A workshop/conference in Australia later this summer:

Thriving in Uncertainty

This fall's conference at the Royal Society:

Saturday, June 09, 2012

William of Chelsea with the Great Jamaica Pond Carp. He released the fish back into the pond moments later.

Friday, June 08, 2012


There can be little doubt that the classical scientific paradigm has provided “the means for systematically acting on the world, for predicting and modifying the course of natural processes, for conceiving devices that can harness and exploit the forces and mate- rial resources of nature” (Prigogine & Stengers, 1984, p. 37). That being the case, it would be naïve to suggest that science has been a purely empirical endeavor devoted solely to the pursuit of knowledge. The human power drive, to have dominion over the natural world, is also at play here. 

Thomas Kuhn (1996, p. 42) pointed out that scientific paradigms imply a specific set of rules or assumptions to which the paradigm is committed and must appropriately respond. In this respect, the classical scientific paradigm both supports and is a natural out- growth of its cultural context, one that assumes that order must be inherent to the natural world because only through order can humankind fulfill its manifest destiny, which, following Genesis I, 28, is to “subdue...and have dominion over...the earth.” Indeed, biblical scholar Lyman Abbott commented that 

the secret of all modern science is in the first chapter of Genesis. Belief in the dominion of spirit over matter, of mind over nature, of man over the physical and the animal creation, was essential to the possession of that dominion. (as cited in Hertz, 1961, p. 5) 

Given this basic cultural assumption, it follows that “to bend phenomena to human needs, natural processes must be reduced in complexity and simplified into predictable, lawlike behavior” (Kellert, 1993, p. 154). And, indeed, the classical model has been enormously successful in this respect to the extent that we have become dangerously inflated in the pride of our own accomplishment. Not only have we come to accept that we can dominate and bend the natural world to our will but also that it is our responsibility to do so.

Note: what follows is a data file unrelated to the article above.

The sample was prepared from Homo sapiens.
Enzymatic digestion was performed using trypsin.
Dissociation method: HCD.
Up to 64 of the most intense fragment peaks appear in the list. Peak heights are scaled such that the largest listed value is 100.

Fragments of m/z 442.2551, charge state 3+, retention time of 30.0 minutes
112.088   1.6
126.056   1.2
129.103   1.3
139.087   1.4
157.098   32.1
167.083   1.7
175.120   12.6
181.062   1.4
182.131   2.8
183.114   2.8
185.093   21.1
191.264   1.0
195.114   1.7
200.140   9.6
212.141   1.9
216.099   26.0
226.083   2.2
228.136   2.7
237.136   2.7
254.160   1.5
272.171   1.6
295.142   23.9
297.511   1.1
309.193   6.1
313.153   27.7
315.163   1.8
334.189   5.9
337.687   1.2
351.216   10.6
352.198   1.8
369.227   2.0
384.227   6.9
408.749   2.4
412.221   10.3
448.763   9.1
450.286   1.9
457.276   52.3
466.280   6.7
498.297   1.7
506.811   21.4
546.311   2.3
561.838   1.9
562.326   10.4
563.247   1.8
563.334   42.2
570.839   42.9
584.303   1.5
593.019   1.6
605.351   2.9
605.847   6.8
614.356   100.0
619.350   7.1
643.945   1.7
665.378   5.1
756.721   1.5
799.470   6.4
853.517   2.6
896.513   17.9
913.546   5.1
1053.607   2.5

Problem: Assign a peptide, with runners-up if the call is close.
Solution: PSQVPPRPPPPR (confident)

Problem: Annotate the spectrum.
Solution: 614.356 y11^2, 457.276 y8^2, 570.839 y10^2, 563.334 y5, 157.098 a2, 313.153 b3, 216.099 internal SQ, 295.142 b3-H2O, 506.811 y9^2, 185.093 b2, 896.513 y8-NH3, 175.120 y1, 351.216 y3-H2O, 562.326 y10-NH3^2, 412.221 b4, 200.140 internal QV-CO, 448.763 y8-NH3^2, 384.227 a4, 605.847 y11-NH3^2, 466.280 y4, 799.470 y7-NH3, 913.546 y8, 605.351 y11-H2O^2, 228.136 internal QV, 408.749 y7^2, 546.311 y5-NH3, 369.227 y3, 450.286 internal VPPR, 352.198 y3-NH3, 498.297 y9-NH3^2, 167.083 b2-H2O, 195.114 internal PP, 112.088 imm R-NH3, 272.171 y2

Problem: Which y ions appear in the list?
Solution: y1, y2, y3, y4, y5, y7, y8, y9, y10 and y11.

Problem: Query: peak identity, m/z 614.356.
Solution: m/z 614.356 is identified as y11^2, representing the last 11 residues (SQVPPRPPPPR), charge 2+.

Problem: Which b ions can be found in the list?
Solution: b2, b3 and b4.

- from: The Impermanence Of Being: Toward A Psychology Of Uncertainty Kerry Gordon, Journal of Humanistic Psychology 2003 43: 96

MH - One of the greatest challenges I believe we currently face right now as a society is this: How do we handle uncertainty in an age of access to so much information and upheaval? Contrary to our perhaps most closely held beliefs, we are no nearer "knowing" the world than we were hundreds of years ago. And frankly, this is the where artistic endeavor helps to mediate the anxiety of "not-knowing". I believe this is where my artistic practice is situated.

 Here are a couple of links to important discussions about uncertainty:

The Impermanence Of Being: Toward A Psychology Of Uncertainty, Kerry Gordon, 2003

Education and the Art of Uncertainty, Richard B. Gunderman, MD, PhD

Stephan Lewandowsky's recent post "Uncertainty is not your friend" where he attempts to use a statistical analysis of possible futures to argue that where there is uncertainty the outcome can only be worse than you imagine.

 Judith Curry's multiple posts about uncertainty:

First, a discussion of Stephan Lewandowsky's posts here. And her original article "Climate Science and the Uncertainty Monster" a link to her post as the article went to press is here, and a link to the article here.